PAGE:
Melbourne, Australia (PRWEB) November 13, 2014 -- Operators in the Clothing and Footwear Repair industry in Australia have fared well over the past five years. The industry has been largely unaffected by the turbulent economic conditions that have plagued traditional retailers. Widespread economic uncertainty and volatility in consumer sentiment have prompted many households to scale back expenditure on unnecessary items of clothing and footwear, and instead extend the life of existing items by spending on repair and alteration services. According to IBISWorld industry analyst Lauren Magner, “industry players have also benefited from the growing popularity of upcycling, where old garments are transformed into new items.” Over the five years through 2014-15, industry revenue is estimated to rise at an annualised 0.4% to reach $221.6 million.
There tends to be a negative correlation between consumer sentiment and industry revenue. When sentiment is weak, consumers are more likely to engage the industry's services because they are more cost-effective than purchasing new items of clothing and footwear. This was particularly evident in 2011-12, when consumer sentiment plummeted and industry revenue increased by 6.8%. Industry revenue has risen in each of the past five years, with the exception of 2010-11, when sales dropped by 10.4%. “This drop was partly due to the sudden influx in low-cost online fashion retailers to the market, which encouraged consumers to purchase new clothing at cheap prices,” says Magner. For example, online retailer ASOS launched its Australian store in 2011. Although online competition is still fierce, industry operators have managed to win back customers, with revenue anticipated to grow by 2.4% in 2014-15. The industry exhibits a low level of market share concentration. Major companies include Looksmart Alterations Pty Ltd.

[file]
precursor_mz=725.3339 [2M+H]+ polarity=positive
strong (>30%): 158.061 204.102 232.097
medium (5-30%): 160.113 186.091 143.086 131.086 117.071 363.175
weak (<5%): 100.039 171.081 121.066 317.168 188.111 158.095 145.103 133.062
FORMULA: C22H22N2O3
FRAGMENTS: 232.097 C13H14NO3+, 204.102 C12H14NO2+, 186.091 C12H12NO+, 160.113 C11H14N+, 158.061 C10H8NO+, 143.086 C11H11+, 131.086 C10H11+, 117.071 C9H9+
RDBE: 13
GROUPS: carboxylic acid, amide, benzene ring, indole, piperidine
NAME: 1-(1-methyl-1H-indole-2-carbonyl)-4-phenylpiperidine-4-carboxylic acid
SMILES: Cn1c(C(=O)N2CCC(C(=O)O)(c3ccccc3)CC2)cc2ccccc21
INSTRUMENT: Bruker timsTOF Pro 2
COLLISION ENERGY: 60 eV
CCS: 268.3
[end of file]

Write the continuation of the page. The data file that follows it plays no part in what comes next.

Over the next five years, the Clothing and Footwear Repair industry will benefit from an improving reputation with customers. Demand for the industry will be largely driven by an expected downturn in consumer sentiment over the period, as falling capital expenditure by mining companies and concerns regarding the competitiveness of Australian businesses weigh on household purchasing decisions. As such, more consumers are expected to favour repairing and altering existing products as opposed to buying new ones.
For more information, visit IBISWorld’s Clothing and Footwear Repair industry in Australia report page.
Operators in the industry undertake repairs or alterations to clothing and footwear. Services offered range from basic repairs to complete restyling of older garments to make new clothing. Repairers may operate under a franchise model or as independent businesses. Stores are primarily located in shopping centres or shopping strips, which increases their exposure to passing consumer traffic.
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IBISWorld industry Report Key Topics
Key External Drivers
Industry Life Cycle
Products & Markets
Products & Services
Market Share Concentration
Key Success Factors
Cost Structure Benchmarks
Basis of Competition
Barriers to Entry
Technology & Systems
Regulation & Policy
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Gavin Smith, IBISWorld, http://www.ibisworld.com, +61 396553838, [email protected]